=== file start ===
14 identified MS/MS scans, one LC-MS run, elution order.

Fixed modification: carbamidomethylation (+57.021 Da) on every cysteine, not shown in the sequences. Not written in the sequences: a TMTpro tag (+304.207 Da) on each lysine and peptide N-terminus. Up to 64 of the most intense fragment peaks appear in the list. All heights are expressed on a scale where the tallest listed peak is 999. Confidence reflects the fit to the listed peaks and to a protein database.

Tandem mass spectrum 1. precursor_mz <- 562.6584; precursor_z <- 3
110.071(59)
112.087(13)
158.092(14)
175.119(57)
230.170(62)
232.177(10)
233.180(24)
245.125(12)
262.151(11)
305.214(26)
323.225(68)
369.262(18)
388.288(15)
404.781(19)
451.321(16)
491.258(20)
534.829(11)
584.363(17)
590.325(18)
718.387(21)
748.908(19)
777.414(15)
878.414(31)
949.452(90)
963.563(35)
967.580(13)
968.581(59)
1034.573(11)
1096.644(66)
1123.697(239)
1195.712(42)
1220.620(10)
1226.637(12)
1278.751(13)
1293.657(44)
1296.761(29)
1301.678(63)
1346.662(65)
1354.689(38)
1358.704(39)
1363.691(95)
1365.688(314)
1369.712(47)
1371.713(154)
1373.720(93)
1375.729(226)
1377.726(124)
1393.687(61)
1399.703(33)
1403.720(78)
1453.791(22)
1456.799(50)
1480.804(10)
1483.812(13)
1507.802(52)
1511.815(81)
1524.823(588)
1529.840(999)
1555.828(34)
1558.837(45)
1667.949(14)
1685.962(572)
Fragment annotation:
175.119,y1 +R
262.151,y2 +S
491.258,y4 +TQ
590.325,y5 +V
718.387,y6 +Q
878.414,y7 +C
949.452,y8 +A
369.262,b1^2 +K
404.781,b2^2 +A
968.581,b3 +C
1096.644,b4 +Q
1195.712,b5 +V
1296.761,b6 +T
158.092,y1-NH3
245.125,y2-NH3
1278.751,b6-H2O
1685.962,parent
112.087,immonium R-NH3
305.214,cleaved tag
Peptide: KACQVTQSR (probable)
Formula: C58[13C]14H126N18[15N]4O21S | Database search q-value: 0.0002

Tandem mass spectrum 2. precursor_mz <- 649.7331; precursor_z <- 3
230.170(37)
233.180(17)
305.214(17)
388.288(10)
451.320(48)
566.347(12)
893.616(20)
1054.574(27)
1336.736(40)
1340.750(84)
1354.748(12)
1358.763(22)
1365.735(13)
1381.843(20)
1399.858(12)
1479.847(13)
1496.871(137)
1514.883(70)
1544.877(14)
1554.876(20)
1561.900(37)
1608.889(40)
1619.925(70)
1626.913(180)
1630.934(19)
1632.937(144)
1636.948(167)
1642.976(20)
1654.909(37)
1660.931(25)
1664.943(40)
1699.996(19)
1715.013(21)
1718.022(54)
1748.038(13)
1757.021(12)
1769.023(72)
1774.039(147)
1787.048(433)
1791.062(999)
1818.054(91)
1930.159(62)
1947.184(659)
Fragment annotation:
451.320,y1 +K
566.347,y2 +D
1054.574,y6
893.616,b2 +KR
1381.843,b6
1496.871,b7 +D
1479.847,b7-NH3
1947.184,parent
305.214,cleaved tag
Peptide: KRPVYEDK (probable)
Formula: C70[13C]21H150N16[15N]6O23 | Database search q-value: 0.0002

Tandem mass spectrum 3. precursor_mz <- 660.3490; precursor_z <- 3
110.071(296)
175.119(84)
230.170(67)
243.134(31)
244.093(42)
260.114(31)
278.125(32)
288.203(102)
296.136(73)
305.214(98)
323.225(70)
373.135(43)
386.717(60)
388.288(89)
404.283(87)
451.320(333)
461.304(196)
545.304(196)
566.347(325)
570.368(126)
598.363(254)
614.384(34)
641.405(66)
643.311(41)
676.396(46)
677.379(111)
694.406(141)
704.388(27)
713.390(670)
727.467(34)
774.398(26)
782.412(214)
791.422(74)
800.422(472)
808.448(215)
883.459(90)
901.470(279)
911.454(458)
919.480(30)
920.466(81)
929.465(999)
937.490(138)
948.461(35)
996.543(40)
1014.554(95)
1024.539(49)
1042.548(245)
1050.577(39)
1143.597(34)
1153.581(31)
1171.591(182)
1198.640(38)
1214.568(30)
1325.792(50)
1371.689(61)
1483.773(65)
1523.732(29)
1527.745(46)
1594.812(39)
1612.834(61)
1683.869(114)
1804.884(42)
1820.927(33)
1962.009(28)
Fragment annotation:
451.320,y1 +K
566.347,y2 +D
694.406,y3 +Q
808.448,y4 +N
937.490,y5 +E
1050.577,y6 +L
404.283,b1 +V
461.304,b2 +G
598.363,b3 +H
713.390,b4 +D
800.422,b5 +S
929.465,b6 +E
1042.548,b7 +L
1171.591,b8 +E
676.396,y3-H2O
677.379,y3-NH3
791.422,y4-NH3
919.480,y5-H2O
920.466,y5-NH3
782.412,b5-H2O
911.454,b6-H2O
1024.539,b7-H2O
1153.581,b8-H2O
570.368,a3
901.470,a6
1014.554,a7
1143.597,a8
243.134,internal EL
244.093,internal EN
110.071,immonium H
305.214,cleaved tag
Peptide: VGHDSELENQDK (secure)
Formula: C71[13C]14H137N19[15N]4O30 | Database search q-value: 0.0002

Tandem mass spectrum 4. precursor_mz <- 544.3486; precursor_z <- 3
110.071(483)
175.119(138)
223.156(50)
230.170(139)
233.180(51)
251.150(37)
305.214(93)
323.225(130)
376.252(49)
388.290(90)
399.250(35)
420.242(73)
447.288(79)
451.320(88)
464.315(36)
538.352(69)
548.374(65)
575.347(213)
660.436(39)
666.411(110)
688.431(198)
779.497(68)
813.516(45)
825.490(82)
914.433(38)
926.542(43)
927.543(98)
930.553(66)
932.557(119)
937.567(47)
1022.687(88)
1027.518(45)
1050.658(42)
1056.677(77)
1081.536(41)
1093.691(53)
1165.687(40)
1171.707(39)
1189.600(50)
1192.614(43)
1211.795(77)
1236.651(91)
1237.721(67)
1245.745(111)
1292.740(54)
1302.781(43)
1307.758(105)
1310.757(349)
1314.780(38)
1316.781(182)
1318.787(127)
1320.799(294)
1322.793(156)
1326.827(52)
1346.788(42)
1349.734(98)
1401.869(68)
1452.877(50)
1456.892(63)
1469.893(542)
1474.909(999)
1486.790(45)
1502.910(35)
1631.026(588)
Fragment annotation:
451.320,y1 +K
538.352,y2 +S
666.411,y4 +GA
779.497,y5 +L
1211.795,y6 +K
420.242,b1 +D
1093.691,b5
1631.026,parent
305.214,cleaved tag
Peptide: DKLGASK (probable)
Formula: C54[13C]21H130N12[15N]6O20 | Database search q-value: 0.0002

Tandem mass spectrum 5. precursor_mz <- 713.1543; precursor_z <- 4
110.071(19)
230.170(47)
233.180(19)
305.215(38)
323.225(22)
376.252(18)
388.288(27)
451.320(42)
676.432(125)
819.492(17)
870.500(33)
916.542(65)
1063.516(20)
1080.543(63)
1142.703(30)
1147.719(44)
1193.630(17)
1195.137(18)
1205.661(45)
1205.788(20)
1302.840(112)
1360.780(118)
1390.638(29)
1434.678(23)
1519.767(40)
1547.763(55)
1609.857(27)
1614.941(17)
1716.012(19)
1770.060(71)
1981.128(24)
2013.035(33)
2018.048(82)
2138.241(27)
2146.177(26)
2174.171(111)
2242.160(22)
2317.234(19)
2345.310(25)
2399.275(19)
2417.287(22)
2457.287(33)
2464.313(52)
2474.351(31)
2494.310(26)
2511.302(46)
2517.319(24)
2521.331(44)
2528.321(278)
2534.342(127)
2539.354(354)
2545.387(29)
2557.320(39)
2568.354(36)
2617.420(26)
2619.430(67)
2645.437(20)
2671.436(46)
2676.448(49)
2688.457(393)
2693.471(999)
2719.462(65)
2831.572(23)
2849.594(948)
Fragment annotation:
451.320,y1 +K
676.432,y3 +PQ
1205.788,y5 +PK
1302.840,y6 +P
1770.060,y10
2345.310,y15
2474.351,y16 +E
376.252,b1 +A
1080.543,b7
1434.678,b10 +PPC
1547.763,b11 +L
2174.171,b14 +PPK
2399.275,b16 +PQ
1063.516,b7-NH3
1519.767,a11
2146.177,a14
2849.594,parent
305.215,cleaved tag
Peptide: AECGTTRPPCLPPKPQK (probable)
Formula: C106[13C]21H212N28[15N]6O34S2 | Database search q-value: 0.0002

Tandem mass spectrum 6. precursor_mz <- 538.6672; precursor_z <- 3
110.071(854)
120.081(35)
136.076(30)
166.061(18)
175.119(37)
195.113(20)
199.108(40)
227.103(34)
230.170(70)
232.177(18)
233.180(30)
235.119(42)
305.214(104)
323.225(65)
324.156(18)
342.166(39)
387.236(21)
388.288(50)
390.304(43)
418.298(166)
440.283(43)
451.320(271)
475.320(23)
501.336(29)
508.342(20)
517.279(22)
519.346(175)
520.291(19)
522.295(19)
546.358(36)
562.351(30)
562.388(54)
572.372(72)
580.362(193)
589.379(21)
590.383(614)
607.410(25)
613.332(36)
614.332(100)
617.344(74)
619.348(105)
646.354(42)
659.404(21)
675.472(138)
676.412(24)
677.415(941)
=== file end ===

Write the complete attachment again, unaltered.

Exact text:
14 identified MS/MS scans, one LC-MS run, elution order.

Fixed modification: carbamidomethylation (+57.021 Da) on every cysteine, not shown in the sequences. Not written in the sequences: a TMTpro tag (+304.207 Da) on each lysine and peptide N-terminus. Up to 64 of the most intense fragment peaks appear in the list. All heights are expressed on a scale where the tallest listed peak is 999. Confidence reflects the fit to the listed peaks and to a protein database.

Tandem mass spectrum 1. precursor_mz <- 562.6584; precursor_z <- 3
110.071(59)
112.087(13)
158.092(14)
175.119(57)
230.170(62)
232.177(10)
233.180(24)
245.125(12)
262.151(11)
305.214(26)
323.225(68)
369.262(18)
388.288(15)
404.781(19)
451.321(16)
491.258(20)
534.829(11)
584.363(17)
590.325(18)
718.387(21)
748.908(19)
777.414(15)
878.414(31)
949.452(90)
963.563(35)
967.580(13)
968.581(59)
1034.573(11)
1096.644(66)
1123.697(239)
1195.712(42)
1220.620(10)
1226.637(12)
1278.751(13)
1293.657(44)
1296.761(29)
1301.678(63)
1346.662(65)
1354.689(38)
1358.704(39)
1363.691(95)
1365.688(314)
1369.712(47)
1371.713(154)
1373.720(93)
1375.729(226)
1377.726(124)
1393.687(61)
1399.703(33)
1403.720(78)
1453.791(22)
1456.799(50)
1480.804(10)
1483.812(13)
1507.802(52)
1511.815(81)
1524.823(588)
1529.840(999)
1555.828(34)
1558.837(45)
1667.949(14)
1685.962(572)
Fragment annotation:
175.119,y1 +R
262.151,y2 +S
491.258,y4 +TQ
590.325,y5 +V
718.387,y6 +Q
878.414,y7 +C
949.452,y8 +A
369.262,b1^2 +K
404.781,b2^2 +A
968.581,b3 +C
1096.644,b4 +Q
1195.712,b5 +V
1296.761,b6 +T
158.092,y1-NH3
245.125,y2-NH3
1278.751,b6-H2O
1685.962,parent
112.087,immonium R-NH3
305.214,cleaved tag
Peptide: KACQVTQSR (probable)
Formula: C58[13C]14H126N18[15N]4O21S | Database search q-value: 0.0002

Tandem mass spectrum 2. precursor_mz <- 649.7331; precursor_z <- 3
230.170(37)
233.180(17)
305.214(17)
388.288(10)
451.320(48)
566.347(12)
893.616(20)
1054.574(27)
1336.736(40)
1340.750(84)
1354.748(12)
1358.763(22)
1365.735(13)
1381.843(20)
1399.858(12)
1479.847(13)
1496.871(137)
1514.883(70)
1544.877(14)
1554.876(20)
1561.900(37)
1608.889(40)
1619.925(70)
1626.913(180)
1630.934(19)
1632.937(144)
1636.948(167)
1642.976(20)
1654.909(37)
1660.931(25)
1664.943(40)
1699.996(19)
1715.013(21)
1718.022(54)
1748.038(13)
1757.021(12)
1769.023(72)
1774.039(147)
1787.048(433)
1791.062(999)
1818.054(91)
1930.159(62)
1947.184(659)
Fragment annotation:
451.320,y1 +K
566.347,y2 +D
1054.574,y6
893.616,b2 +KR
1381.843,b6
1496.871,b7 +D
1479.847,b7-NH3
1947.184,parent
305.214,cleaved tag
Peptide: KRPVYEDK (probable)
Formula: C70[13C]21H150N16[15N]6O23 | Database search q-value: 0.0002

Tandem mass spectrum 3. precursor_mz <- 660.3490; precursor_z <- 3
110.071(296)
175.119(84)
230.170(67)
243.134(31)
244.093(42)
260.114(31)
278.125(32)
288.203(102)
296.136(73)
305.214(98)
323.225(70)
373.135(43)
386.717(60)
388.288(89)
404.283(87)
451.320(333)
461.304(196)
545.304(196)
566.347(325)
570.368(126)
598.363(254)
614.384(34)
641.405(66)
643.311(41)
676.396(46)
677.379(111)
694.406(141)
704.388(27)
713.390(670)
727.467(34)
774.398(26)
782.412(214)
791.422(74)
800.422(472)
808.448(215)
883.459(90)
901.470(279)
911.454(458)
919.480(30)
920.466(81)
929.465(999)
937.490(138)
948.461(35)
996.543(40)
1014.554(95)
1024.539(49)
1042.548(245)
1050.577(39)
1143.597(34)
1153.581(31)
1171.591(182)
1198.640(38)
1214.568(30)
1325.792(50)
1371.689(61)
1483.773(65)
1523.732(29)
1527.745(46)
1594.812(39)
1612.834(61)
1683.869(114)
1804.884(42)
1820.927(33)
1962.009(28)
Fragment annotation:
451.320,y1 +K
566.347,y2 +D
694.406,y3 +Q
808.448,y4 +N
937.490,y5 +E
1050.577,y6 +L
404.283,b1 +V
461.304,b2 +G
598.363,b3 +H
713.390,b4 +D
800.422,b5 +S
929.465,b6 +E
1042.548,b7 +L
1171.591,b8 +E
676.396,y3-H2O
677.379,y3-NH3
791.422,y4-NH3
919.480,y5-H2O
920.466,y5-NH3
782.412,b5-H2O
911.454,b6-H2O
1024.539,b7-H2O
1153.581,b8-H2O
570.368,a3
901.470,a6
1014.554,a7
1143.597,a8
243.134,internal EL
244.093,internal EN
110.071,immonium H
305.214,cleaved tag
Peptide: VGHDSELENQDK (secure)
Formula: C71[13C]14H137N19[15N]4O30 | Database search q-value: 0.0002

Tandem mass spectrum 4. precursor_mz <- 544.3486; precursor_z <- 3
110.071(483)
175.119(138)
223.156(50)
230.170(139)
233.180(51)
251.150(37)
305.214(93)
323.225(130)
376.252(49)
388.290(90)
399.250(35)
420.242(73)
447.288(79)
451.320(88)
464.315(36)
538.352(69)
548.374(65)
575.347(213)
660.436(39)
666.411(110)
688.431(198)
779.497(68)
813.516(45)
825.490(82)
914.433(38)
926.542(43)
927.543(98)
930.553(66)
932.557(119)
937.567(47)
1022.687(88)
1027.518(45)
1050.658(42)
1056.677(77)
1081.536(41)
1093.691(53)
1165.687(40)
1171.707(39)
1189.600(50)
1192.614(43)
1211.795(77)
1236.651(91)
1237.721(67)
1245.745(111)
1292.740(54)
1302.781(43)
1307.758(105)
1310.757(349)
1314.780(38)
1316.781(182)
1318.787(127)
1320.799(294)
1322.793(156)
1326.827(52)
1346.788(42)
1349.734(98)
1401.869(68)
1452.877(50)
1456.892(63)
1469.893(542)
1474.909(999)
1486.790(45)
1502.910(35)
1631.026(588)
Fragment annotation:
451.320,y1 +K
538.352,y2 +S
666.411,y4 +GA
779.497,y5 +L
1211.795,y6 +K
420.242,b1 +D
1093.691,b5
1631.026,parent
305.214,cleaved tag
Peptide: DKLGASK (probable)
Formula: C54[13C]21H130N12[15N]6O20 | Database search q-value: 0.0002

Tandem mass spectrum 5. precursor_mz <- 713.1543; precursor_z <- 4
110.071(19)
230.170(47)
233.180(19)
305.215(38)
323.225(22)
376.252(18)
388.288(27)
451.320(42)
676.432(125)
819.492(17)
870.500(33)
916.542(65)
1063.516(20)
1080.543(63)
1142.703(30)
1147.719(44)
1193.630(17)
1195.137(18)
1205.661(45)
1205.788(20)
1302.840(112)
1360.780(118)
1390.638(29)
1434.678(23)
1519.767(40)
1547.763(55)
1609.857(27)
1614.941(17)
1716.012(19)
1770.060(71)
1981.128(24)
2013.035(33)
2018.048(82)
2138.241(27)
2146.177(26)
2174.171(111)
2242.160(22)
2317.234(19)
2345.310(25)
2399.275(19)
2417.287(22)
2457.287(33)
2464.313(52)
2474.351(31)
2494.310(26)
2511.302(46)
2517.319(24)
2521.331(44)
2528.321(278)
2534.342(127)
2539.354(354)
2545.387(29)
2557.320(39)
2568.354(36)
2617.420(26)
2619.430(67)
2645.437(20)
2671.436(46)
2676.448(49)
2688.457(393)
2693.471(999)
2719.462(65)
2831.572(23)
2849.594(948)
Fragment annotation:
451.320,y1 +K
676.432,y3 +PQ
1205.788,y5 +PK
1302.840,y6 +P
1770.060,y10
2345.310,y15
2474.351,y16 +E
376.252,b1 +A
1080.543,b7
1434.678,b10 +PPC
1547.763,b11 +L
2174.171,b14 +PPK
2399.275,b16 +PQ
1063.516,b7-NH3
1519.767,a11
2146.177,a14
2849.594,parent
305.215,cleaved tag
Peptide: AECGTTRPPCLPPKPQK (probable)
Formula: C106[13C]21H212N28[15N]6O34S2 | Database search q-value: 0.0002

Tandem mass spectrum 6. precursor_mz <- 538.6672; precursor_z <- 3
110.071(854)
120.081(35)
136.076(30)
166.061(18)
175.119(37)
195.113(20)
199.108(40)
227.103(34)
230.170(70)
232.177(18)
233.180(30)
235.119(42)
305.214(104)
323.225(65)
324.156(18)
342.166(39)
387.236(21)
388.288(50)
390.304(43)
418.298(166)
440.283(43)
451.320(271)
475.320(23)
501.336(29)
508.342(20)
517.279(22)
519.346(175)
520.291(19)
522.295(19)
546.358(36)
562.351(30)
562.388(54)
572.372(72)
580.362(193)
589.379(21)
590.383(614)
607.410(25)
613.332(36)
614.332(100)
617.344(74)
619.348(105)
646.354(42)
659.404(21)
675.472(138)
676.412(24)
677.415(941)